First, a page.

Debates of the Senate  
2nd Session, 41st Parliament, Volume 149, Issue 40
  Tuesday, March 4, 2014
Bill C-16: Sioux Valley Dakota Nation Governance Act (3rd Reading)
Hon. Joan Fraser (Deputy Leader of the Opposition): Honourable senators, I am not speaking to this bill as the critic. Our esteemed colleague, Senator Dyck is our critic. However, as she could not be here today, she asked me to read you a few words that she wrote down.


This is Senator Dyck speaking:

Honourable senators, I wish to speak today at third reading on Bill C-16, Sioux Valley Dakota Nation Governance Act. I wish to make some general remarks on this bill.

I would first like to thank the members of the Standing Senate Committee on Aboriginal Peoples and the witnesses from the Sioux Valley Dakota Nation and the Department of Aboriginal Affairs for allowing us to conduct a thorough and quite expansive discussion on the implications of this bill before us, as well as the larger area of legislative options available to First Nations as they move away from the Indian Act.

Bill C-16 is a piece of legislation that gives effect to the governance agreement that has been negotiated. As this is a stand-alone self-government agreement, absent in dealing with the issues of land and Aboriginal rights, there are no section 35 constitutional protections.

What is important to point out is that these section 35 questions can be addressed in subsequent negotiations between the Sioux Valley Dakota Nation and the governments of Canada and Manitoba. How this agreement fits into the larger concept of self-government was succinctly stated by my colleague Senator Sibbeston at committee.

I quote:

The difference is that the agreement and this bill can be amended by Parliament. In this case, Parliament is supreme in terms of changing it.

But in a different one, where section 35 is involved, where the agreement is protected and recognized under section 35 of the Constitution, Parliament is not supreme. Section 35 of the Constitution is supreme and would protect the agreement, so there's a difference. It's not as weighty or enforceable as a treaty or a modern land claim that has the protection of section 35. There's a real difference, and this is lighter, in a sense.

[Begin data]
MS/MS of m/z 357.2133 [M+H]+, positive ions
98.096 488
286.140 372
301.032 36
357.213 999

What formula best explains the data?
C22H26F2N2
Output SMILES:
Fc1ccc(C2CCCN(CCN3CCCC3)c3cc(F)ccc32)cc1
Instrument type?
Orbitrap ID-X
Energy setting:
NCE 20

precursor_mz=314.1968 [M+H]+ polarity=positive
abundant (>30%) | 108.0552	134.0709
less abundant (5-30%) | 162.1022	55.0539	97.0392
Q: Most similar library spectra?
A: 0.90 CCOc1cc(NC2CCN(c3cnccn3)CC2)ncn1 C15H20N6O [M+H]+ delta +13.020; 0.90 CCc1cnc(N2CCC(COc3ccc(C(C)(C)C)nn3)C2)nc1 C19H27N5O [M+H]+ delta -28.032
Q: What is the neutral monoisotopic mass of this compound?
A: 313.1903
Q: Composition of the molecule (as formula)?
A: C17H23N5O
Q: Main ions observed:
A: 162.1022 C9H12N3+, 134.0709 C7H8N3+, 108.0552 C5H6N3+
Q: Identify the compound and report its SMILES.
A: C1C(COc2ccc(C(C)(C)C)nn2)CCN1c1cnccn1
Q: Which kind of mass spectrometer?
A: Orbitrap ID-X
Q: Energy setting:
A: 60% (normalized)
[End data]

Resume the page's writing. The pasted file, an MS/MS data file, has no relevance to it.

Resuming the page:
My honourable colleague's interventions put this bill rightly in the continuum of First Nation governance. While it moves away from the Indian Act, this bill has not fully reached treaty status or a comprehensive land claim. As witnesses for the Sioux Valley Dakota Nation told the committee, at this moment, this is the option that Sioux Valley Dakota Nation chose to pursue. It is also reassuring that they are pursuing negotiations with the Government of Canada to address their other outstanding issues dealing with section 35 rights. We wish them well in their ongoing negotiations with the Government of Canada.

One of the concerns I had was that this bill would become the only legislative option for First Nations to move out from under the Indian Act. I didn't want to see a situation down the road where First Nations had their hands tied, going forward with negotiations with the Government of Canada, especially when dealing with coming to resolution on section 35 rights.

I was assured by the officials from Aboriginal Affairs and Northern Development and Justice Canada that this was not the case.

I would like to read into the record the remarks of Mr. Lee Webber, lead counsel from Aboriginal Affairs and Northern Development Canada and Justice Canada. He stated:

The senators generally might find it useful to refer to the Government of Canada's inherent right policy. That is the policy pursuant to which Canada engaged in these negotiations, or at least most of the years of these negotiations. That is the policy that governs the Government of Canada's participation in self-government negotiations at multiple tables.

In that policy, it is very clearly spelled out that a range of possible mechanisms can be adopted by the parties at negotiation tables as they see fit. They can treaty protect an agreement. They can create a contract. They can have legislation. There is this menu of possibilities, and it is in the policy explicitly that essentially there's no one-size-fits-all approach.

Senator Dyck continues:

I am glad that these comments were stated by officials of the Government of Canada in the context of this bill. This is an important point for both the Sioux Valley Dakota Nation and other First Nations looking at their options in moving away from the Indian Act.

I would like to congratulate Chief Vincent Tacan and the people of the Sioux Valley Dakota Nation for their perseverance and hard work through a 16-year process.